Certain documents – such as wills or powers of attorney – are standard when creating your estate plan. But what about adding a trust?
Including a trust in your estate plan gives you additional protection for yourself and your loved ones. A trust can also protect your legacy – creating a path forward for your wishes after your death.
What is a trust?
A trust is a legally binding agreement between the person creating the trust (the trustor) and the person or entity managing the trust and its assets (the trustee). Trustors may also be referred to as a grantor or settlor.
Like a will, a trust often has beneficiaries, such as your spouse, children, or charities. Under the terms of the trust, the beneficiaries will receive certain assets from the trust, according to your instructions.
Many types of trust exist. Keep reading to learn more about three common types of Louisiana trusts.
1. Revocable Living Trusts
A revocable living trust is a trust into which you can transfer your assets. Essentially, it serves as a legally-protected vessel for various types of assets, including:
- Financial accounts, such as bank or brokerage accounts
Because this type of trust is revocable, you can move assets in and out of this type of trust as necessary while avoiding probate down the road.
2. Irrevocable Trusts
Where you can transfer your assets in and out of a revocable trust, an irrevocable trust is the opposite. For irrevocable trusts, you can’t edit or modify once it’s established unless you have the beneficiary’s permission.
In other words, once you transfer your assets into an irrevocable trust, you lose all ownership of those assets.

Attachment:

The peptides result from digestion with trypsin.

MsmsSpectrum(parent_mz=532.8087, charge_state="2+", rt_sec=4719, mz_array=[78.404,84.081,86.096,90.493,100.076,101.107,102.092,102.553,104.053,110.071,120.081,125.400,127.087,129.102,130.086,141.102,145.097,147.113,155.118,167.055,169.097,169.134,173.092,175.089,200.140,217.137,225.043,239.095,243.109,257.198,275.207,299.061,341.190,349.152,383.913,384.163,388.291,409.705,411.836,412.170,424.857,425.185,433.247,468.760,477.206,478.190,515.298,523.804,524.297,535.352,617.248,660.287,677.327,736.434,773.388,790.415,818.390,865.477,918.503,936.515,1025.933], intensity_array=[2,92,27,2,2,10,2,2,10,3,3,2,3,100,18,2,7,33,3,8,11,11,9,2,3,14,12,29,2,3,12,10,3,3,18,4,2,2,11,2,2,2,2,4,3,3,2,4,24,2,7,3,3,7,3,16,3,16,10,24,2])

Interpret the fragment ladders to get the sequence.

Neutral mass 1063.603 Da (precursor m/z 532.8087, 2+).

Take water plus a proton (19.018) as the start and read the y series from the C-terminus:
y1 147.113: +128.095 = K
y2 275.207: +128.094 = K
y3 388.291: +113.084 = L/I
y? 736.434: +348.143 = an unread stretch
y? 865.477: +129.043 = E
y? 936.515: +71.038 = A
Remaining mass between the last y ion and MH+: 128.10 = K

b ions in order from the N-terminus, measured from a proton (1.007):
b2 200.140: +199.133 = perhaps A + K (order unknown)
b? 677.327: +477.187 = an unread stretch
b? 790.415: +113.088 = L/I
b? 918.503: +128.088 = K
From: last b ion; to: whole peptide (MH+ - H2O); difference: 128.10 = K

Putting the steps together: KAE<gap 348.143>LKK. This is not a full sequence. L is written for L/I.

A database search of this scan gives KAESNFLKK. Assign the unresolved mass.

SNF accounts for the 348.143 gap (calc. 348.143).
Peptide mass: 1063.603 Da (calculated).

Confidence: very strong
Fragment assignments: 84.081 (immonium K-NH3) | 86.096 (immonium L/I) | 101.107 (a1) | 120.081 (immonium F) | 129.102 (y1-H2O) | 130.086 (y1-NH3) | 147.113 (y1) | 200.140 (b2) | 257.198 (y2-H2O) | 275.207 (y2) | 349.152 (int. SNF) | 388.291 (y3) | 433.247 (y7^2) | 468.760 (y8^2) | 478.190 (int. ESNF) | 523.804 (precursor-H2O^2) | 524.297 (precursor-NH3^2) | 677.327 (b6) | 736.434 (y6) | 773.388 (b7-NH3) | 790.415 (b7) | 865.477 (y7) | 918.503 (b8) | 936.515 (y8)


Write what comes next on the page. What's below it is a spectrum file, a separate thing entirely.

So why would you want such a stringent type of trust in your estate plan?
An irrevocable trust can help shield your assets from estate or gift taxes – since they are removed from your estate. Additionally, an irrevocable trust can protect these assets from creditors.
A qualified estate planning attorney can help you determine if an irrevocable trust suits your situation.
3. Joint Trusts
You may prefer a joint trust if you’re creating it with another person, such as your spouse. In a joint trust, all marital assets are kept in a single trust.
Both spouses can legally control the assets held in a joint trust, serving as a revocable trust. When one partner dies, the surviving partner becomes the trustee, and the trust becomes irrevocable.
A joint trust may have less asset protection than a single trust for each spouse since a legal judgment over one spouse could impact all of the marital assets in a joint trust. However, a qualified estate planning attorney can assess your situation to determine if a joint trust is right for you.
Why Hire Losavio & DeJean, LLC?
We know that talking about estate planning issues can be complicated, causing stress and confusion. At Losavio & DeJean, LLC, we are committed to providing empathetic and compassionate legal counsel. When you work with us, your needs come first.
Contact us today to learn more.